Thinking about my own pseudo-unreleased game, Art for Three, it is possible to make a free-playful game given a very small number of "operations," although in that game the space of possibility is quite large. What of my Asphyx or even awake? In those games the player has a very small number of "operations," a very limited space of in-game possibility, and yet by tapping into the world beyond the screen, the player is reminded that regardless of their avatar's lack of expression, they themselves have access to expressive freedom which is irrepressible by a videogame.


Quote[..] we need a theory of play that accounts for, and complements, the proceduralist discourse.

I agree with this, and will look passionately for supporting statements. But I don't get the feeling that Sicart actually believes it!

QuoteWithout the player there are no ethics or politics, no values and no messages. Objects can have embedded values, technology can be political, but only inasmuch as there is a human who makes the politics.

Is the one who produces said object (with values embedded), the designer or artist or whatever you'd like to call them, not a human? Of course earlier Sicart does write "Play does not only include the logics of the game - it also includes the values of the player." But the problem with the statement quoted above is it strays wildly far from acknowledging the "logics of the game" as an object produced by a human, an object capable of meaningful (and yes, procedural!) rhetoric.


QuotePlayers don't need the designer - they need a game, an excuse and a frame for play.

If the problem with proceduralism, as presented throughout Sicart's paper, is that it erases the player's agency and individuality, then I see this perspective as problematic in the exact same way, and yet the exact opposite way: it seeks to erase the designer's agency and individuality.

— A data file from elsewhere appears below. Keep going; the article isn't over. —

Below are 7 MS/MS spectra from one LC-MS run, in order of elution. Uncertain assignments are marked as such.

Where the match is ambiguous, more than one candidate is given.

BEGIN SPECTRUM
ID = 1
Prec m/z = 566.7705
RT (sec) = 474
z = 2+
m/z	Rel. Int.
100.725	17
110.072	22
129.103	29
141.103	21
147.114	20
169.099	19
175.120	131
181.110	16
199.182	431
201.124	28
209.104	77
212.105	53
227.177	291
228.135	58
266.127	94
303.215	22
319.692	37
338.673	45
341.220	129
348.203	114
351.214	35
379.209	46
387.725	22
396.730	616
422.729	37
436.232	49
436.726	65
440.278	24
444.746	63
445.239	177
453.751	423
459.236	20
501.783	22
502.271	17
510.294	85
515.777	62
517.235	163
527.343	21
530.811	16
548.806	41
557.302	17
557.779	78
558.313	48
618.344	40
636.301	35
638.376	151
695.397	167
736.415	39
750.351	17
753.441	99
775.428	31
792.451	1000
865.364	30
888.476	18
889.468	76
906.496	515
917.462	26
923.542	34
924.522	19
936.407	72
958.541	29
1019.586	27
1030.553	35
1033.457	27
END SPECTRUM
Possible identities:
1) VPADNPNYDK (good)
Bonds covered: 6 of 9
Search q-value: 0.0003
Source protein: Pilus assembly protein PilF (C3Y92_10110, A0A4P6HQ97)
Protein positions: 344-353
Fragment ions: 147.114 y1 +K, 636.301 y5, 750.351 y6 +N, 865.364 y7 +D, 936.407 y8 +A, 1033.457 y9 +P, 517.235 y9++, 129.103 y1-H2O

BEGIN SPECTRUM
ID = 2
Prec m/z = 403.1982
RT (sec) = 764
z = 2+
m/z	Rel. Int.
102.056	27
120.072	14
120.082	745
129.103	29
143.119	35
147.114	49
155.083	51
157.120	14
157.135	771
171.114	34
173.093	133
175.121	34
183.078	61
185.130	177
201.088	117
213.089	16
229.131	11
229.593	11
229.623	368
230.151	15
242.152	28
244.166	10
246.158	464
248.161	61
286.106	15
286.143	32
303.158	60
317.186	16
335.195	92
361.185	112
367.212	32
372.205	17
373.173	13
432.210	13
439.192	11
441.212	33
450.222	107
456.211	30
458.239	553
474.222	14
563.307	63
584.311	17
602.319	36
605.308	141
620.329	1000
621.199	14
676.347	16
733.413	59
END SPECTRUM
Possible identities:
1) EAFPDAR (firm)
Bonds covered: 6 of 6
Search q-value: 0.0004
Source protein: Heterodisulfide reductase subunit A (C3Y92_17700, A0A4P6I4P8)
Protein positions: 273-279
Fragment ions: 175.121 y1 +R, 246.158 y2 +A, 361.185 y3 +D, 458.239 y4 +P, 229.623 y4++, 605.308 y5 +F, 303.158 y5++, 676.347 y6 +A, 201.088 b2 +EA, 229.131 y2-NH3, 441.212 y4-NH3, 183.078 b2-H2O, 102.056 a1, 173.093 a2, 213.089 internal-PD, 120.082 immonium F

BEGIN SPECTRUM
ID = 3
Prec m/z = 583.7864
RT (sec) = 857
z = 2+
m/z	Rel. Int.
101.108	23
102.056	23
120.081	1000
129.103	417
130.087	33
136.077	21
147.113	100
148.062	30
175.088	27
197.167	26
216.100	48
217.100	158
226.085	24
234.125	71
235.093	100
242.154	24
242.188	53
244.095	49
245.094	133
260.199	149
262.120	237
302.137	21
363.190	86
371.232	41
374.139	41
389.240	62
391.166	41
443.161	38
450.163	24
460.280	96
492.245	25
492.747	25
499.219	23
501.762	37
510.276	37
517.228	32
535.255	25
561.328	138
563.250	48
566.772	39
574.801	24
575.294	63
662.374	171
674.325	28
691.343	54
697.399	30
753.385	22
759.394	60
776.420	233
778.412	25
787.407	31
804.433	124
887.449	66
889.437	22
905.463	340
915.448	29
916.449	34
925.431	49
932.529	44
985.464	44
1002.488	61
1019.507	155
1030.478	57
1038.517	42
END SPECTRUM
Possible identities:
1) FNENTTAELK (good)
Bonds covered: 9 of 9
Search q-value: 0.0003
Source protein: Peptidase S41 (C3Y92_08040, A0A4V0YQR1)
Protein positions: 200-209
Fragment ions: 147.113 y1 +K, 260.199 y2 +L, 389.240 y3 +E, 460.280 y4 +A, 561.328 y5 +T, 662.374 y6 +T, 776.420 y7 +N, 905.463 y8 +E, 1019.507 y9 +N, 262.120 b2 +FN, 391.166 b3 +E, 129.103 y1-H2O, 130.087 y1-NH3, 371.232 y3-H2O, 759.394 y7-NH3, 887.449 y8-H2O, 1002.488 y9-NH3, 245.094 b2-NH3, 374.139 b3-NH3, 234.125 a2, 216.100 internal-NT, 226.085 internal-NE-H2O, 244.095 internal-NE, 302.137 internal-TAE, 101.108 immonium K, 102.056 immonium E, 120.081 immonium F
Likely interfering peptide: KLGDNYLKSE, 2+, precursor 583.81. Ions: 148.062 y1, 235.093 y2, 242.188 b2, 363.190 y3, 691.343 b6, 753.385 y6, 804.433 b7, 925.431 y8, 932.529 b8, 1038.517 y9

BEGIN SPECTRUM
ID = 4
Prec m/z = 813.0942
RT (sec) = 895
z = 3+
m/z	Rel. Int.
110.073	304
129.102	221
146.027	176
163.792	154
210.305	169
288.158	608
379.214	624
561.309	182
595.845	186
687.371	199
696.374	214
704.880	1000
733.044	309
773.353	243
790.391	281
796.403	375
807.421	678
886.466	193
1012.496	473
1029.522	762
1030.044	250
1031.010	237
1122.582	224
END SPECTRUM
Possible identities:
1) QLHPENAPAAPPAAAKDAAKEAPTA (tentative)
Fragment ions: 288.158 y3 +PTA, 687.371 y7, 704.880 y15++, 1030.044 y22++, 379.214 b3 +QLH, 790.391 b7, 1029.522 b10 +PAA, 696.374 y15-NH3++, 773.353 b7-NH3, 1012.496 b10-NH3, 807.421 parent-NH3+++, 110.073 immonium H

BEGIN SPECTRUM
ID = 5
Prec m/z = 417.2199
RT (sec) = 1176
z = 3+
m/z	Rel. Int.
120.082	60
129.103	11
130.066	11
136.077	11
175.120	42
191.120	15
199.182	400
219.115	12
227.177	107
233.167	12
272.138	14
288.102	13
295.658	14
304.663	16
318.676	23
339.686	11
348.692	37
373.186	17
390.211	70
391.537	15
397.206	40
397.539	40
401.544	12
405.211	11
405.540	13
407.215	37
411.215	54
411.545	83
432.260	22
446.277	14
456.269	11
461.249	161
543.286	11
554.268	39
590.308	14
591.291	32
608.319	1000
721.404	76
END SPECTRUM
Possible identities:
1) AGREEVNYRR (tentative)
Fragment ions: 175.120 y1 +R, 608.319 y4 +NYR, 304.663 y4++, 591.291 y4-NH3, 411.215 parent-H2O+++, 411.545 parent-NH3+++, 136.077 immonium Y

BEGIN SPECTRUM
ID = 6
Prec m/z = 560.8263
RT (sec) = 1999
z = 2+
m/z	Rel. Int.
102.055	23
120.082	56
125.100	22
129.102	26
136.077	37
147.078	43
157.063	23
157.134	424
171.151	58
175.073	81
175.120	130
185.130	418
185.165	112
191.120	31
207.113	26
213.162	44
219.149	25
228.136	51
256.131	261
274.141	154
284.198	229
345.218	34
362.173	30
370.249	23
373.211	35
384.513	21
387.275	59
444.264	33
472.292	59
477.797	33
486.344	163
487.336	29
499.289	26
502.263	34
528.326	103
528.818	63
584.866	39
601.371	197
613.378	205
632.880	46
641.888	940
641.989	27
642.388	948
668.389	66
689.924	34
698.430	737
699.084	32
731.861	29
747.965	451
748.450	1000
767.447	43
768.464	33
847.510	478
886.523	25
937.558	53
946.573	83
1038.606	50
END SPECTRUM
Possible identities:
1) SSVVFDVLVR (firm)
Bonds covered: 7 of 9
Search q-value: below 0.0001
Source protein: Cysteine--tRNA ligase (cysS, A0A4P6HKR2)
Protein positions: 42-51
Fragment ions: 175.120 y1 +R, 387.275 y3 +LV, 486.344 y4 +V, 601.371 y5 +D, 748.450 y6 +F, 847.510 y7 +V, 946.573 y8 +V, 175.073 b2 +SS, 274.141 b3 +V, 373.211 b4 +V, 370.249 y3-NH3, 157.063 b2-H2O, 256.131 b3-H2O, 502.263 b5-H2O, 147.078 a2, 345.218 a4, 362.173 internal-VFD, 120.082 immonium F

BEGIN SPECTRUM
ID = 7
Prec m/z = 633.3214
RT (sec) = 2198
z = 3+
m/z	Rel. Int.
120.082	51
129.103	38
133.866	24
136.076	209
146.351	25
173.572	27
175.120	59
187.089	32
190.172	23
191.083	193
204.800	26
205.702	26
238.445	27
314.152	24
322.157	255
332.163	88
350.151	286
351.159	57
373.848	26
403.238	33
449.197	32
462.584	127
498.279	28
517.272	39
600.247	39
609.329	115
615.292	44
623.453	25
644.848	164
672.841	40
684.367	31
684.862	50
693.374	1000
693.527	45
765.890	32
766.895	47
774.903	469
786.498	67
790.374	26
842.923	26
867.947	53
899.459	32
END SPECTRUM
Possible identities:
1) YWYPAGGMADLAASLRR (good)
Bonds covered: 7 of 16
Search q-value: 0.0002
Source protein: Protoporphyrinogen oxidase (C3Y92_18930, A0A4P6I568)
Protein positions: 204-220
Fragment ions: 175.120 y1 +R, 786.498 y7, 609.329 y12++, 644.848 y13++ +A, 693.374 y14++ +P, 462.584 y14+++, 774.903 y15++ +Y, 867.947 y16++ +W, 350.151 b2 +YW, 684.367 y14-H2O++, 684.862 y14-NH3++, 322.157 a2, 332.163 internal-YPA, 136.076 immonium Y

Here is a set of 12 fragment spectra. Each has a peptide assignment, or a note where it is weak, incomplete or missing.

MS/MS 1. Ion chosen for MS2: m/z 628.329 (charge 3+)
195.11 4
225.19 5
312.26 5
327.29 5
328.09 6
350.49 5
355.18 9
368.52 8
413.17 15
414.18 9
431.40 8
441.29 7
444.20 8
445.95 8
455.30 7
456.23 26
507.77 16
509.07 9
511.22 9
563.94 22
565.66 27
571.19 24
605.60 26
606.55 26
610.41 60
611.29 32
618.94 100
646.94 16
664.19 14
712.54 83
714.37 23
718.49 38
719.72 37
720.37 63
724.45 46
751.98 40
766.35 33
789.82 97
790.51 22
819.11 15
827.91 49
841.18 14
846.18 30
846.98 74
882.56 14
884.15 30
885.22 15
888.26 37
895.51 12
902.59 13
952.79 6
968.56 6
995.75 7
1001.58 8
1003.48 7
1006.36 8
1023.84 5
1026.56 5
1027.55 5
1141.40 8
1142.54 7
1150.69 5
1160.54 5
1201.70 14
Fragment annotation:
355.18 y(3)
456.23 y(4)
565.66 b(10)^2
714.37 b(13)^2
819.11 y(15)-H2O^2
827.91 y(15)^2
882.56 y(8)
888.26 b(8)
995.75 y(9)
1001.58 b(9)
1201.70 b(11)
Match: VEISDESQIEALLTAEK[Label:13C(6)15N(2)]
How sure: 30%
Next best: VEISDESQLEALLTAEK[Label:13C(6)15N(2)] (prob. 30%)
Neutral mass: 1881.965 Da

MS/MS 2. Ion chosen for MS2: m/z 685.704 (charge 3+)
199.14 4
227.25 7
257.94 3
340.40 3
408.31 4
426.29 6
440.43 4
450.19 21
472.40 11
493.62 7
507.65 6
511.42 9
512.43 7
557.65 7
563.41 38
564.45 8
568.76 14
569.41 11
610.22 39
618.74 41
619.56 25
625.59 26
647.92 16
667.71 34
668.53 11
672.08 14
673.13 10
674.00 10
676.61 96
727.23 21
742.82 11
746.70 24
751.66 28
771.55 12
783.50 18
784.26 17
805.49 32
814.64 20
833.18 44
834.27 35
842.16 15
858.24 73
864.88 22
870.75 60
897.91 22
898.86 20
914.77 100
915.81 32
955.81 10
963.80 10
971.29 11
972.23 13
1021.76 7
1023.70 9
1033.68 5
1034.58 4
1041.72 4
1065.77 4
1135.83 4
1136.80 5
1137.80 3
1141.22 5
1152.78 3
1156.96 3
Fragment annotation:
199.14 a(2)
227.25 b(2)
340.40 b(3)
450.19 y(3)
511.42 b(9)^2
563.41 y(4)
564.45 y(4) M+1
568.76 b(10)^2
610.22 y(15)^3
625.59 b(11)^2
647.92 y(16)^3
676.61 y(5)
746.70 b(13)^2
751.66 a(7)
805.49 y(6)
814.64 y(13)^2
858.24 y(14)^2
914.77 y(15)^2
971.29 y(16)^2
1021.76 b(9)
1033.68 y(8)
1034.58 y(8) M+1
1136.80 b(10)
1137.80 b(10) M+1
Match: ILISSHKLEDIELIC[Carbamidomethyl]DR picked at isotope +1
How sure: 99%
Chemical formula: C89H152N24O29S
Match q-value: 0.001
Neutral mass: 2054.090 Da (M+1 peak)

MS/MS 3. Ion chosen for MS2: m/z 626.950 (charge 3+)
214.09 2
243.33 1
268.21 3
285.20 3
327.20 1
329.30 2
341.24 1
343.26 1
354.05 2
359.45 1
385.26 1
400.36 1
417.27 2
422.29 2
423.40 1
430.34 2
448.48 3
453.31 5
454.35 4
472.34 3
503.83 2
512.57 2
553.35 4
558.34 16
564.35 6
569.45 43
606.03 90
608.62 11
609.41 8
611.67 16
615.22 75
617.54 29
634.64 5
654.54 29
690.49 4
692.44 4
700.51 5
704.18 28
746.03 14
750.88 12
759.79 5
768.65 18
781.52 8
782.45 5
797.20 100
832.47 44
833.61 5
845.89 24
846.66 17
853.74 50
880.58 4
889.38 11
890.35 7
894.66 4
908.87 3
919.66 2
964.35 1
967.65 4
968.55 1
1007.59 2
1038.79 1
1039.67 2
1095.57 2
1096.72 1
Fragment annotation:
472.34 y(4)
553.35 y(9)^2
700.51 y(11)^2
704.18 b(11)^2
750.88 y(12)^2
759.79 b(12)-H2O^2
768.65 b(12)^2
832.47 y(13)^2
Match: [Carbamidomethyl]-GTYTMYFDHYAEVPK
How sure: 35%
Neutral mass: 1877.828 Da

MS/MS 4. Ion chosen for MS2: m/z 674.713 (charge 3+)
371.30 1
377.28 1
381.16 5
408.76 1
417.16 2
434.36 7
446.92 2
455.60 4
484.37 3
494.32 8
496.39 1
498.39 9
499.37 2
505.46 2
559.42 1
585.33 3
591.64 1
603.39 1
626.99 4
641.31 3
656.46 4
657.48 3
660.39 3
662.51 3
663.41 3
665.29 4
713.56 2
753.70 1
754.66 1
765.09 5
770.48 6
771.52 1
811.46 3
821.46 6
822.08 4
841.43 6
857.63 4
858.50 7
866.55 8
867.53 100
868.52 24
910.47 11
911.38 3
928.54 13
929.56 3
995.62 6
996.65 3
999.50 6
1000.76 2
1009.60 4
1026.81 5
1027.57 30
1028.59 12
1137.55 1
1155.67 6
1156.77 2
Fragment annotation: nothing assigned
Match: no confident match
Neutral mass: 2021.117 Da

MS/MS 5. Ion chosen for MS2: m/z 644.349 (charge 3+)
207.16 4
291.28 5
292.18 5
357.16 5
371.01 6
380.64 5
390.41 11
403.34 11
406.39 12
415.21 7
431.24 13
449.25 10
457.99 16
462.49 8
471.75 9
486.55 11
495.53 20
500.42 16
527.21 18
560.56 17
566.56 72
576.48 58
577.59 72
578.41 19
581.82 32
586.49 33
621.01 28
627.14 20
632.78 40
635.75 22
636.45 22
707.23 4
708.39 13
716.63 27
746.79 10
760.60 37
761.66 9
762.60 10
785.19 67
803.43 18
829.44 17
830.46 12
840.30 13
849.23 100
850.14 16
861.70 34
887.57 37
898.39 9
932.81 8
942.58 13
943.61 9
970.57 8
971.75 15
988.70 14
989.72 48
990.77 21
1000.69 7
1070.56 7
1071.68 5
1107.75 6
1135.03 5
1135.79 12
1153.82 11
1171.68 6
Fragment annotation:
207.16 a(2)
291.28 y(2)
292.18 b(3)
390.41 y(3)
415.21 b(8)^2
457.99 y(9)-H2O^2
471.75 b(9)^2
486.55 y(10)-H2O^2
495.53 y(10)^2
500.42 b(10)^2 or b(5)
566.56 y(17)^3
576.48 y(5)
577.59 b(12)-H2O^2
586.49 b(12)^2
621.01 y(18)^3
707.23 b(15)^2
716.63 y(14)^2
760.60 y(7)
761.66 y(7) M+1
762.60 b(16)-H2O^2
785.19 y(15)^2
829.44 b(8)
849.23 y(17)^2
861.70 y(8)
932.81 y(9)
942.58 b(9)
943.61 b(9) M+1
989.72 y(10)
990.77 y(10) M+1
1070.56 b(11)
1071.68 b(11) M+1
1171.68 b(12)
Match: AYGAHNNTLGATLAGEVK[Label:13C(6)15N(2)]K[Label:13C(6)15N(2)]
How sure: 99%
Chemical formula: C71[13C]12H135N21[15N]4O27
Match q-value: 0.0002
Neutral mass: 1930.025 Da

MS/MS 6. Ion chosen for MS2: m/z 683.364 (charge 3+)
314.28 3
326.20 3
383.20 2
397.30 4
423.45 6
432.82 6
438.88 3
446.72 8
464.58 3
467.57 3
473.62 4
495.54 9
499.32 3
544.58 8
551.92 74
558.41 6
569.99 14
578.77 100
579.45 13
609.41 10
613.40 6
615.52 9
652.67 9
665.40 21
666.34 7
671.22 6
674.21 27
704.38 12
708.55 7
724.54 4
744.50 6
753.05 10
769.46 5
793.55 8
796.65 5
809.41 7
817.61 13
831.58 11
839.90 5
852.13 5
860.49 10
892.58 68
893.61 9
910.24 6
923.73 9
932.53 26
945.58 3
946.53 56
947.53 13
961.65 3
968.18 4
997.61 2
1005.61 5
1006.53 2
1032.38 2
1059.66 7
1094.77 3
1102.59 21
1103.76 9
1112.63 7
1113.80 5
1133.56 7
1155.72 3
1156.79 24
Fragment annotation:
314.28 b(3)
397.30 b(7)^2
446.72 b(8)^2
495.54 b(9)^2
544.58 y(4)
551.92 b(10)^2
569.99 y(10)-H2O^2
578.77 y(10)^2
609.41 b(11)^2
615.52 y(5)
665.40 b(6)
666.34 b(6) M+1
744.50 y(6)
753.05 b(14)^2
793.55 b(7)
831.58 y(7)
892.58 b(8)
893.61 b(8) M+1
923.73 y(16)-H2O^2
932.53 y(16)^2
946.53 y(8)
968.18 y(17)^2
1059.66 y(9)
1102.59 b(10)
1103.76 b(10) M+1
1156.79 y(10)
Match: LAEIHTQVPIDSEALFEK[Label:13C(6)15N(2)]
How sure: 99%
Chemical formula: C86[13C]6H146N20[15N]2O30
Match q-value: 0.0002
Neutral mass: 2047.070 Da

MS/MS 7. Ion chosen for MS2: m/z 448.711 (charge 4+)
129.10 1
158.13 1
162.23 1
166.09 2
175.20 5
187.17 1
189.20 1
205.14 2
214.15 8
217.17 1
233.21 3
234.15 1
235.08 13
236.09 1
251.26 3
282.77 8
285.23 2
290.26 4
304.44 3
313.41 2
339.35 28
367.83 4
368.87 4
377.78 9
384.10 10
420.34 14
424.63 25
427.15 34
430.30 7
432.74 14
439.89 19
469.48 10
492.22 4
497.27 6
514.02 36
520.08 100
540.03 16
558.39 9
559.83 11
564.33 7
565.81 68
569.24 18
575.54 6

As a designer, I often question the necessity of what I do, of what I enjoy doing: Do players need me? In The Well-Played Game, at the end of a particularly fluid chapter, Bernie DeKoven proposes "It would be best[..] if we could each be our own coach". Every game needs both a designer and a player -- but there is nothing that says they cannot be the same person.

I believe however that this perspective calls for the erasure of designers (the 'death of the author', let us say), which is an attitude I find harmful and dangerous to my very self, as well as to, perhaps, the very fabric that connects us as people.

People don't need designers, they need games. People don't need farmers, they need food. People don't need friends, they need to not be lonely. People don't need anyone, they need what people give them.

The end of this road is ironically instrumentalist.


QuoteAs game researchers, we should focus, like Tati, on how curves reassert themselves over straight lines, and how that reassertion is a process and a matter of beauty.

Sicart and I agree here. Of course play is beauty. How could any designer think otherwise? Perhaps it is my error to take his words as if they are a dagger to my heart and not to that of the more extreme proceduralist.


As a last exploration of this piece, I will return to the note to which I promised myself I would return.

QuoteMy goal here is [..] advocating, finally, for a player-centric approach to the design of games, particularly the design of ethics and politics in(to) games.

Sicart successfully advocates for a player-centric approach to the design of games, but in a way that feels wholly incomplete. He writes "we need a theory of play that accounts for, and complements, the proceduralist discourse." Perhaps these two lenses (proceduralism and Against Procedurality) overlap and produce a full view, but it seems to me that Sicart commits the same grave offense of which he accuses proceduralism:

He erases some humanity from the equation.